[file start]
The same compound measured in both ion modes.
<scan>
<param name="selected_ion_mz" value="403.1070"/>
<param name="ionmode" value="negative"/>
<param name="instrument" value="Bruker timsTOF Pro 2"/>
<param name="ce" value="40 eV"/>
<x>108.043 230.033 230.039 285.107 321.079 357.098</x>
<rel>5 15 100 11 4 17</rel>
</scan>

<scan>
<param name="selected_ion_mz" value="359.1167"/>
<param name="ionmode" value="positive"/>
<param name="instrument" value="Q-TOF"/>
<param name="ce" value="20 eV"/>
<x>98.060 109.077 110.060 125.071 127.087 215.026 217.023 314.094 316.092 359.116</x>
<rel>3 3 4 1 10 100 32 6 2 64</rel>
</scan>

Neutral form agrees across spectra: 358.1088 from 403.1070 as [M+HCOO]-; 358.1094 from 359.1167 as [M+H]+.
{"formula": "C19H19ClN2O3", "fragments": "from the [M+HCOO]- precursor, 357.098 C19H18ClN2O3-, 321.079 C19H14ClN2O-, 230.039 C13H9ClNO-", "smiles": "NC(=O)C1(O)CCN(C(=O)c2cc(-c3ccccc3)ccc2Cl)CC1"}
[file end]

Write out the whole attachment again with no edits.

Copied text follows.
The same compound measured in both ion modes.
<scan>
<param name="selected_ion_mz" value="403.1070"/>
<param name="ionmode" value="negative"/>
<param name="instrument" value="Bruker timsTOF Pro 2"/>
<param name="ce" value="40 eV"/>
<x>108.043 230.033 230.039 285.107 321.079 357.098</x>
<rel>5 15 100 11 4 17</rel>
</scan>

<scan>
<param name="selected_ion_mz" value="359.1167"/>
<param name="ionmode" value="positive"/>
<param name="instrument" value="Q-TOF"/>
<param name="ce" value="20 eV"/>
<x>98.060 109.077 110.060 125.071 127.087 215.026 217.023 314.094 316.092 359.116</x>
<rel>3 3 4 1 10 100 32 6 2 64</rel>
</scan>

Neutral form agrees across spectra: 358.1088 from 403.1070 as [M+HCOO]-; 358.1094 from 359.1167 as [M+H]+.
{"formula": "C19H19ClN2O3", "fragments": "from the [M+HCOO]- precursor, 357.098 C19H18ClN2O3-, 321.079 C19H14ClN2O-, 230.039 C13H9ClNO-", "smiles": "NC(=O)C1(O)CCN(C(=O)c2cc(-c3ccccc3)ccc2Cl)CC1"}